Community profiling in Nairobi

Our co-researchers (John Mutinda, Lydia Akwabi, Judith Achieng, Famuel Omwaka, Daniel Obiero, and Joel Mburu talk you through their approach to community mapping and charting social and governance terrain. They were supported by researchers (Caroline Kabaria, Ivy Chumo and Blessing Mberu).

This process began with community profiling, which involved community statutory and voluntary organisations identifying community needs, particular issues, and resources. The activity allowed us to gather knowledge of our communities, allowing us to understand the basic information of the settlement, land tenure system, historical background, basic services, and livelihoods in the study sites.

This activity involved participants representing different groups from all the villages in Korogocho and Viwandani informal settlements.  We gave the study participants a printed map and asked them to identify and map basic amenities in their villages. Amenities to be mapped included; open spaces, health facilities, education facilities, water points, waste disposal sites, floodlights and other important basic services. The participants marked each of these amenities with a unique number or letter on the map and created a legend, for easier identification during analysis. After exhausting the amenities in their villages, we guided the study participants to sit in a circle while we recorded a focus group discussion (FGD). The discussions revolved around the status and governance of mapped amenities.

Our field day began with the arrangement of the hall/meeting room to ensure adherence to COVID-19 containment measures. This included adding in a sanitation station and ensuring social distance in the seating arrangement. We also displayed printed maps on spaced tables to allow for social distancing. Respondent consent was garnered upon arrival. We scheduled two groups for each day: one in the morning with female participants and another one in the afternoon with male participants.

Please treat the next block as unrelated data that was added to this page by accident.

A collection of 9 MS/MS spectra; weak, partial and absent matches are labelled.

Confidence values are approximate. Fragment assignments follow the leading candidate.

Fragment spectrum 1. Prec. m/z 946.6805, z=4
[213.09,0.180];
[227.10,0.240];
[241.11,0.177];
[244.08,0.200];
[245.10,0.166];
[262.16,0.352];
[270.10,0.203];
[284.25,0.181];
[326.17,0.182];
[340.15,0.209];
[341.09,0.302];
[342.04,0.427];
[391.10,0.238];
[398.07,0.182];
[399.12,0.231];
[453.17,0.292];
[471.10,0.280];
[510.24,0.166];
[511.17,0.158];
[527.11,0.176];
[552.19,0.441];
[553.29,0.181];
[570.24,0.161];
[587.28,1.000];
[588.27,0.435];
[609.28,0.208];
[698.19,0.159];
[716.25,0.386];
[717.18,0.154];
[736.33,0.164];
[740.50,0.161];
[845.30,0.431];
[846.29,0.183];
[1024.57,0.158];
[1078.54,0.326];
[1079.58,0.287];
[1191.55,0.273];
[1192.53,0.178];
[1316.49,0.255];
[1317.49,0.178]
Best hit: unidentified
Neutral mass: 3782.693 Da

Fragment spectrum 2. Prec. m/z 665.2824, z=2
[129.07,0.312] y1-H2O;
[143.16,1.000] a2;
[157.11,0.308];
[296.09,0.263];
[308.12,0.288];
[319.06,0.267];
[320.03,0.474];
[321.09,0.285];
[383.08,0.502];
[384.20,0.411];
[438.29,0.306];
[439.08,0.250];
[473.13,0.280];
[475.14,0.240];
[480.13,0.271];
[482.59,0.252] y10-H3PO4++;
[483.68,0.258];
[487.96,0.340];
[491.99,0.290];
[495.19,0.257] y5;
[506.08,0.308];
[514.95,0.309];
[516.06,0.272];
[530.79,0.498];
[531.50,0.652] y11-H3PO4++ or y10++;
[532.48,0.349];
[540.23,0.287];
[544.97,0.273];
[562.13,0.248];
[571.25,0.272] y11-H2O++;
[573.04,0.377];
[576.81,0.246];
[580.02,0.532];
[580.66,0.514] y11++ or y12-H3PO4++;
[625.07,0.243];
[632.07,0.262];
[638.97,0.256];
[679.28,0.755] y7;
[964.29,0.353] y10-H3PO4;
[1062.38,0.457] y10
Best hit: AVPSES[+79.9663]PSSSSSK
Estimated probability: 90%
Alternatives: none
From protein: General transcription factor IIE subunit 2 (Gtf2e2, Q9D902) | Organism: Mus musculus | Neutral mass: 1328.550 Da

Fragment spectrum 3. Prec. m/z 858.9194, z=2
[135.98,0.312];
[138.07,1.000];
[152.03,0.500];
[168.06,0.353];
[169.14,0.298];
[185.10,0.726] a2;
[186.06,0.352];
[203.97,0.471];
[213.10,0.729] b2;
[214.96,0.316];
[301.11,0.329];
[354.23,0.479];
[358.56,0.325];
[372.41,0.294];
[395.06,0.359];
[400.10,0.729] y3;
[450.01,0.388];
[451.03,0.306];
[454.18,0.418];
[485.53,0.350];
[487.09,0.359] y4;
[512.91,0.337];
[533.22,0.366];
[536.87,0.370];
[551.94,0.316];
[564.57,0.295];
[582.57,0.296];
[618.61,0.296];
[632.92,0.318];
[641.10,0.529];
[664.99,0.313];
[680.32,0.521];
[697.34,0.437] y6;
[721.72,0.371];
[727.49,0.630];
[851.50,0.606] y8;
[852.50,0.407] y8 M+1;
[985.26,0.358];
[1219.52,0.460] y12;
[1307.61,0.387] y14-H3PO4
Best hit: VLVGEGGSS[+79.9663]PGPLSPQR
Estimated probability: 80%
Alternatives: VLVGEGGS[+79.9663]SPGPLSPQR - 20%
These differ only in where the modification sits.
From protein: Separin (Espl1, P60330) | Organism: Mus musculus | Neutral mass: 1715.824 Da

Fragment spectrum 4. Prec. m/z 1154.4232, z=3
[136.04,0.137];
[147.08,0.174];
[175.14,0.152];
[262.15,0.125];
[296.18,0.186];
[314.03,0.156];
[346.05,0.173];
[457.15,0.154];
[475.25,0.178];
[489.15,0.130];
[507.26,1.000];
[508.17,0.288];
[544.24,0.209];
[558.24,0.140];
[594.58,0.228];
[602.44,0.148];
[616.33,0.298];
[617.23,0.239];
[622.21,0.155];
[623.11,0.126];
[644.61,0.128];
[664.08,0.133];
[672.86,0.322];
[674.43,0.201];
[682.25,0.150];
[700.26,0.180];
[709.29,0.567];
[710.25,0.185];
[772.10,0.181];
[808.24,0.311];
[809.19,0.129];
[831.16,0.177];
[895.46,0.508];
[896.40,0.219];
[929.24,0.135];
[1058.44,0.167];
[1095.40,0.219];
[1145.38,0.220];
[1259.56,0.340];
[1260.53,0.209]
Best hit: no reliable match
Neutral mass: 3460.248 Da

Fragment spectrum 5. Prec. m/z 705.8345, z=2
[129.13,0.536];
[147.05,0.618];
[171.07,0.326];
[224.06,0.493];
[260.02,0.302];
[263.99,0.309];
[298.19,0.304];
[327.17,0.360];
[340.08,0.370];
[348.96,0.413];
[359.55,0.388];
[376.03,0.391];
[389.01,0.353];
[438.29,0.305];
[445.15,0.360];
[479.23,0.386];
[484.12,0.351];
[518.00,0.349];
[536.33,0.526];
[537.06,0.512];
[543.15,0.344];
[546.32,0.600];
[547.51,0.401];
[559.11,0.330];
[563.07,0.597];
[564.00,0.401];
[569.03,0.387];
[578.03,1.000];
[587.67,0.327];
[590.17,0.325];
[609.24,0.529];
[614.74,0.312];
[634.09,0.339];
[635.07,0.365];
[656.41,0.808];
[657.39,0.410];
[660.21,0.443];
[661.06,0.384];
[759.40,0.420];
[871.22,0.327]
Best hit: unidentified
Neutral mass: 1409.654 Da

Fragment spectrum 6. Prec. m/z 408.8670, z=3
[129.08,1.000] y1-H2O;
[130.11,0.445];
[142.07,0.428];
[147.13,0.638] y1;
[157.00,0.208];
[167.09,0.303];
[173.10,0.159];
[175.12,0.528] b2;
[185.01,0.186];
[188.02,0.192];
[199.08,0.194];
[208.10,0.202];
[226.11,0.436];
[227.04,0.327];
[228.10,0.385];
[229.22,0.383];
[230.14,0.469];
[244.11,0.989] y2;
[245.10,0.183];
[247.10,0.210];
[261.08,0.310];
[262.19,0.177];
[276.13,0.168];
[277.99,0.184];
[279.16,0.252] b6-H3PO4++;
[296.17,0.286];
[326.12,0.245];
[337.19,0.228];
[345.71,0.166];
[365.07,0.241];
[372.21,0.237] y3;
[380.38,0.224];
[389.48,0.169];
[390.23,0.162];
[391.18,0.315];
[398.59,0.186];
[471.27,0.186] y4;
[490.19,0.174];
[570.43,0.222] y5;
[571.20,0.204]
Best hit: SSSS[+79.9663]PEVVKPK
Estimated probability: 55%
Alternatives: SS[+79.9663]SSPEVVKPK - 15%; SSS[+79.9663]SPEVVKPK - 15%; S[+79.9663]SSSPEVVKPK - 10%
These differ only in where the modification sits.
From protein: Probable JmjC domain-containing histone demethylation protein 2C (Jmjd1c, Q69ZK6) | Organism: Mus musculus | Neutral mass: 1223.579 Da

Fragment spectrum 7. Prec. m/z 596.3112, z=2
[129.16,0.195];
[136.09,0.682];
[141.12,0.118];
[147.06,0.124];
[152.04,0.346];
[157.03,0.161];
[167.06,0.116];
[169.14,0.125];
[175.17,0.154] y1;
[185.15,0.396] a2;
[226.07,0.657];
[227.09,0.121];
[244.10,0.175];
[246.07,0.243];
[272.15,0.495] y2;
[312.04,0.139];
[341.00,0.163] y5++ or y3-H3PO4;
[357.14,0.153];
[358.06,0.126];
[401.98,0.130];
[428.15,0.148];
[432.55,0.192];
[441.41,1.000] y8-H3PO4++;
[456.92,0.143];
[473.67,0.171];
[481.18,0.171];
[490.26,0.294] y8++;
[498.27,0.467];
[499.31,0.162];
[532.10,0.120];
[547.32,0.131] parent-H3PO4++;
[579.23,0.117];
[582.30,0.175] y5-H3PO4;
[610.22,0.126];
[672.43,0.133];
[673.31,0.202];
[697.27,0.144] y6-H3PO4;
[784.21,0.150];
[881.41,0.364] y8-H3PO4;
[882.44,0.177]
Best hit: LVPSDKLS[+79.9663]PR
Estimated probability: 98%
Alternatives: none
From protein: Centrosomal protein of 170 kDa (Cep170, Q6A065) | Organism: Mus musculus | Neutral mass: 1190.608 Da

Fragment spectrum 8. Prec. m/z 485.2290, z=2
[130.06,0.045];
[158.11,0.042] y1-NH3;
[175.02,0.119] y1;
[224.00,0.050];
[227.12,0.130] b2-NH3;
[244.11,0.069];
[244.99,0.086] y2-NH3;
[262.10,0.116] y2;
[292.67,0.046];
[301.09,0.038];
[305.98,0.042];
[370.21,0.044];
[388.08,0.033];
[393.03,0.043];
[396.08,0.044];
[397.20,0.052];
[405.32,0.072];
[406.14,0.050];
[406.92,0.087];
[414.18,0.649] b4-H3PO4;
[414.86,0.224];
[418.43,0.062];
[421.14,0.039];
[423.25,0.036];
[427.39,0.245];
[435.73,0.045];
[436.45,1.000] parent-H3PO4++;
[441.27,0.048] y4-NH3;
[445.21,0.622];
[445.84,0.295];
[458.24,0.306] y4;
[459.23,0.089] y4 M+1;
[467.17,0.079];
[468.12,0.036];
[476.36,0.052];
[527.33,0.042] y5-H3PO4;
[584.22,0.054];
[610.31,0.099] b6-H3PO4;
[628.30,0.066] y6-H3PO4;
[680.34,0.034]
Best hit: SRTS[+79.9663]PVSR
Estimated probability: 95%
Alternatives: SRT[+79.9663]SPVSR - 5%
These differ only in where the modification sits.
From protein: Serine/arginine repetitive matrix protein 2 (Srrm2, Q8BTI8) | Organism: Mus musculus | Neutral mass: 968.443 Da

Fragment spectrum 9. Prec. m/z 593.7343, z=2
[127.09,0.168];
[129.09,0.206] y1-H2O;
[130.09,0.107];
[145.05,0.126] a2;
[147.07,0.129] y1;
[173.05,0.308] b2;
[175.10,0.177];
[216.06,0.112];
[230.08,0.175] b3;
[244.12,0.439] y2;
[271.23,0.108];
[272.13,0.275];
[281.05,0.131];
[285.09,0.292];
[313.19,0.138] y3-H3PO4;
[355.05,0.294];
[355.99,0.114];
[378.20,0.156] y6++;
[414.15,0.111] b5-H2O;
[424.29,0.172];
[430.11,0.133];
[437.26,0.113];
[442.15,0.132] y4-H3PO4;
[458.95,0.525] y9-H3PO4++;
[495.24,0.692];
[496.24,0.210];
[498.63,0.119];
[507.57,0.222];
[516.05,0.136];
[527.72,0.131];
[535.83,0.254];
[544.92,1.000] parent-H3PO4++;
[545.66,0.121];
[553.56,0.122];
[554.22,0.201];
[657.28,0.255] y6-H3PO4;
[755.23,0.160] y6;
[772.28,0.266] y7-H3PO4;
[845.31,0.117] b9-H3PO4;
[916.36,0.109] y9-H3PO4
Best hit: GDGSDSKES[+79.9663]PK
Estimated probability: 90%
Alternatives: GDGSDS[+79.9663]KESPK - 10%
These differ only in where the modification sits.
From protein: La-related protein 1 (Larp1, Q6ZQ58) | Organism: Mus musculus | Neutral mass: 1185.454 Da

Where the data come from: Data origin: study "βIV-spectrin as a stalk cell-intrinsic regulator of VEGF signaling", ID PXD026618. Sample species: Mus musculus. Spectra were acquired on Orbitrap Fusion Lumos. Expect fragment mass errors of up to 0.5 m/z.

As community members, we found this interesting because we got to learn more about our communities. We learned a lot about basic amenities, accountability, and equity of the amenities. During the focus group discussions many things emerged about the accountability of resources. Every group had different dynamics and the discussions had diverse and informative content. As co researchers we are also community members, and familiar to many respondents, which really allowed the study participants to open up and they were really receptive throughout the study.

These activities had their challenges. For example, some participants took time to understand the map and align themselves with it. In such cases, we used our understanding of the community to explain to the map to them using known landmarks to enable them to map the amenities as accurately as possible. Some participants did not understand certain questions during FGDs, evident by their responses. In such cases, we had to rephrase the question as many times as possible until the respondents understood. Some participants also spoke in a low tone which made it hard when taking notes and we had to ask respondents to project their voice. Some participants complained about the length of the FGD sessions, but we reminded them of the importance of this activity.

We had routine debrief sessions for co-learning and co-sharing. Researchers and the community also had trust in us as co researchers, and we were motivated and confident to give our best. We felt that the activity was of benefit to us, the community, and the researchers. Respondents had a common blanket of recommendations including improvement in public toilets, public primary and secondary schools, electricity, dumping sites, water, upgraded housing, public hospitals, security with street lighting, and improved police services.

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